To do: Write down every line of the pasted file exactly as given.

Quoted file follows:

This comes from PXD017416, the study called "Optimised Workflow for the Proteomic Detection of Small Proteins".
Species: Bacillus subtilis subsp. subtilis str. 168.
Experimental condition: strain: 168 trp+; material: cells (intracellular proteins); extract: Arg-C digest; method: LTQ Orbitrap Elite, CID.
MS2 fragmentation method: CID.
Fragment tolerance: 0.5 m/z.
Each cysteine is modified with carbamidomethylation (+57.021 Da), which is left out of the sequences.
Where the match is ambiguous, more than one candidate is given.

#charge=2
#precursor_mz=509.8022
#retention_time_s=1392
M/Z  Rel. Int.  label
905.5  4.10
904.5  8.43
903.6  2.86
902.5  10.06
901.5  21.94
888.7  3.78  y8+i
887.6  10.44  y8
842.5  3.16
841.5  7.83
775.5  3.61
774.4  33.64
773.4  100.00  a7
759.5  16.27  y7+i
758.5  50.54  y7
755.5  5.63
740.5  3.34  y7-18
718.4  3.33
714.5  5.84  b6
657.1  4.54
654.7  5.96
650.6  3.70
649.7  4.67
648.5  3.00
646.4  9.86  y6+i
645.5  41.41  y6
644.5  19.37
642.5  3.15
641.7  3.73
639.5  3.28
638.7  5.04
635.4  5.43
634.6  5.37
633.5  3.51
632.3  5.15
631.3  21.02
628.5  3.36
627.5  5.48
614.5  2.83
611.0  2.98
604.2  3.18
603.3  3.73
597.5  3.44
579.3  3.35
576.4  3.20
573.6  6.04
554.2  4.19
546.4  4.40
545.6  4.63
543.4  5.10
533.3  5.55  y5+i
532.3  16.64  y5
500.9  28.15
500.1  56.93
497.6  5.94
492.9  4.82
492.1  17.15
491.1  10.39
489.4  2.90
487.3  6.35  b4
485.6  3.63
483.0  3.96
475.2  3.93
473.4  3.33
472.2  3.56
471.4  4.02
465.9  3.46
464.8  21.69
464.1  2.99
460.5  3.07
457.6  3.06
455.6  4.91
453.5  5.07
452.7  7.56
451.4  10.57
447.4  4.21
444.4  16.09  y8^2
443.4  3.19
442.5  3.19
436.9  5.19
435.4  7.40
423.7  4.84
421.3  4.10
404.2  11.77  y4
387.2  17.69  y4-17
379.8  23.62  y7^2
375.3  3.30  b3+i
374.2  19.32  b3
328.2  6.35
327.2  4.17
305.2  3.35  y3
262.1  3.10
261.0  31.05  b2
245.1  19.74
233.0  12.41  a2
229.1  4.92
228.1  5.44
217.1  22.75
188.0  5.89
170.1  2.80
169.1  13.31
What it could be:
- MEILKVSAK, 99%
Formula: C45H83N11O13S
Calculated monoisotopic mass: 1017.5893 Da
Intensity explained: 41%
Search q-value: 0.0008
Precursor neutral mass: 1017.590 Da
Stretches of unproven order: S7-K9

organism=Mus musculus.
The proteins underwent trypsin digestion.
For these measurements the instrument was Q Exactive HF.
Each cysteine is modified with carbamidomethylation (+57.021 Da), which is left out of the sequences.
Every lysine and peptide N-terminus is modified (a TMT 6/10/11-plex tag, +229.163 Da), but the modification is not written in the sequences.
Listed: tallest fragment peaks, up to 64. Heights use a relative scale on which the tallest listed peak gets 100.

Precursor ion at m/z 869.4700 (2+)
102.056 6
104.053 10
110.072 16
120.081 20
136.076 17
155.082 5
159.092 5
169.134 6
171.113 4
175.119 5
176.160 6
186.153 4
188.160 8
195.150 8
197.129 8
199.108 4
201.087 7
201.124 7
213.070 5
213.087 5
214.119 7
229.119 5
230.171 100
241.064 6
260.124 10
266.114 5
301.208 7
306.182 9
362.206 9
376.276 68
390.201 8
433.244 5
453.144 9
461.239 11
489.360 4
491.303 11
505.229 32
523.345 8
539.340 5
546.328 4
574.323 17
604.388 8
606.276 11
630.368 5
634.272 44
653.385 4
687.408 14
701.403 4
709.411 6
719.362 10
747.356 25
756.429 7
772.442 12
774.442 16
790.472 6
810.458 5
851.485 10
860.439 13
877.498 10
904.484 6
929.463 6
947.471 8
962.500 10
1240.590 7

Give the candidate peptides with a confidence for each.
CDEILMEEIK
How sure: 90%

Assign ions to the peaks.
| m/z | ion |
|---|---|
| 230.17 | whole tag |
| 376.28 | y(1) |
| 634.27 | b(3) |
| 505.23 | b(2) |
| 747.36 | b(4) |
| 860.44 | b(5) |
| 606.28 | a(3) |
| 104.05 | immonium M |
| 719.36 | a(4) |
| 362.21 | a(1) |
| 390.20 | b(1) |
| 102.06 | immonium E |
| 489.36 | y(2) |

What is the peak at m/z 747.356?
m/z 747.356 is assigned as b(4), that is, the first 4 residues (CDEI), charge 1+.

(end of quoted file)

This comes from PXD017416, the study called "Optimised Workflow for the Proteomic Detection of Small Proteins".
Species: Bacillus subtilis subsp. subtilis str. 168.
Experimental condition: strain: 168 trp+; material: cells (intracellular proteins); extract: Arg-C digest; method: LTQ Orbitrap Elite, CID.
MS2 fragmentation method: CID.
Fragment tolerance: 0.5 m/z.
Each cysteine is modified with carbamidomethylation (+57.021 Da), which is left out of the sequences.
Where the match is ambiguous, more than one candidate is given.

#charge=2
#precursor_mz=509.8022
#retention_time_s=1392
M/Z  Rel. Int.  label
905.5  4.10
904.5  8.43
903.6  2.86
902.5  10.06
901.5  21.94
888.7  3.78  y8+i
887.6  10.44  y8
842.5  3.16
841.5  7.83
775.5  3.61
774.4  33.64
773.4  100.00  a7
759.5  16.27  y7+i
758.5  50.54  y7
755.5  5.63
740.5  3.34  y7-18
718.4  3.33
714.5  5.84  b6
657.1  4.54
654.7  5.96
650.6  3.70
649.7  4.67
648.5  3.00
646.4  9.86  y6+i
645.5  41.41  y6
644.5  19.37
642.5  3.15
641.7  3.73
639.5  3.28
638.7  5.04
635.4  5.43
634.6  5.37
633.5  3.51
632.3  5.15
631.3  21.02
628.5  3.36
627.5  5.48
614.5  2.83
611.0  2.98
604.2  3.18
603.3  3.73
597.5  3.44
579.3  3.35
576.4  3.20
573.6  6.04
554.2  4.19
546.4  4.40
545.6  4.63
543.4  5.10
533.3  5.55  y5+i
532.3  16.64  y5
500.9  28.15
500.1  56.93
497.6  5.94
492.9  4.82
492.1  17.15
491.1  10.39
489.4  2.90
487.3  6.35  b4
485.6  3.63
483.0  3.96
475.2  3.93
473.4  3.33
472.2  3.56
471.4  4.02
465.9  3.46
464.8  21.69
464.1  2.99
460.5  3.07
457.6  3.06
455.6  4.91
453.5  5.07
452.7  7.56
451.4  10.57
447.4  4.21
444.4  16.09  y8^2
443.4  3.19
442.5  3.19
436.9  5.19
435.4  7.40
423.7  4.84
421.3  4.10
404.2  11.77  y4
387.2  17.69  y4-17
379.8  23.62  y7^2
375.3  3.30  b3+i
374.2  19.32  b3
328.2  6.35
327.2  4.17
305.2  3.35  y3
262.1  3.10
261.0  31.05  b2
245.1  19.74
233.0  12.41  a2
229.1  4.92
228.1  5.44
217.1  22.75
188.0  5.89
170.1  2.80
169.1  13.31
What it could be:
- MEILKVSAK, 99%
Formula: C45H83N11O13S
Calculated monoisotopic mass: 1017.5893 Da
Intensity explained: 41%
Search q-value: 0.0008
Precursor neutral mass: 1017.590 Da
Stretches of unproven order: S7-K9

organism=Mus musculus.
The proteins underwent trypsin digestion.
For these measurements the instrument was Q Exactive HF.
Each cysteine is modified with carbamidomethylation (+57.021 Da), which is left out of the sequences.
Every lysine and peptide N-terminus is modified (a TMT 6/10/11-plex tag, +229.163 Da), but the modification is not written in the sequences.
Listed: tallest fragment peaks, up to 64. Heights use a relative scale on which the tallest listed peak gets 100.

Precursor ion at m/z 869.4700 (2+)
102.056 6
104.053 10
110.072 16
120.081 20
136.076 17
155.082 5
159.092 5
169.134 6
171.113 4
175.119 5
176.160 6
186.153 4
188.160 8
195.150 8
197.129 8
199.108 4
201.087 7
201.124 7
213.070 5
213.087 5
214.119 7
229.119 5
230.171 100
241.064 6
260.124 10
266.114 5
301.208 7
306.182 9
362.206 9
376.276 68
390.201 8
433.244 5
453.144 9
461.239 11
489.360 4
491.303 11
505.229 32
523.345 8
539.340 5
546.328 4
574.323 17
604.388 8
606.276 11
630.368 5
634.272 44
653.385 4
687.408 14
701.403 4
709.411 6
719.362 10
747.356 25
756.429 7
772.442 12
774.442 16
790.472 6
810.458 5
851.485 10
860.439 13
877.498 10
904.484 6
929.463 6
947.471 8
962.500 10
1240.590 7

Give the candidate peptides with a confidence for each.
CDEILMEEIK
How sure: 90%

Assign ions to the peaks.
| m/z | ion |
|---|---|
| 230.17 | whole tag |
| 376.28 | y(1) |
| 634.27 | b(3) |
| 505.23 | b(2) |
| 747.36 | b(4) |
| 860.44 | b(5) |
| 606.28 | a(3) |
| 104.05 | immonium M |
| 719.36 | a(4) |
| 362.21 | a(1) |
| 390.20 | b(1) |
| 102.06 | immonium E |
| 489.36 | y(2) |

What is the peak at m/z 747.356?
m/z 747.356 is assigned as b(4), that is, the first 4 residues (CDEI), charge 1+.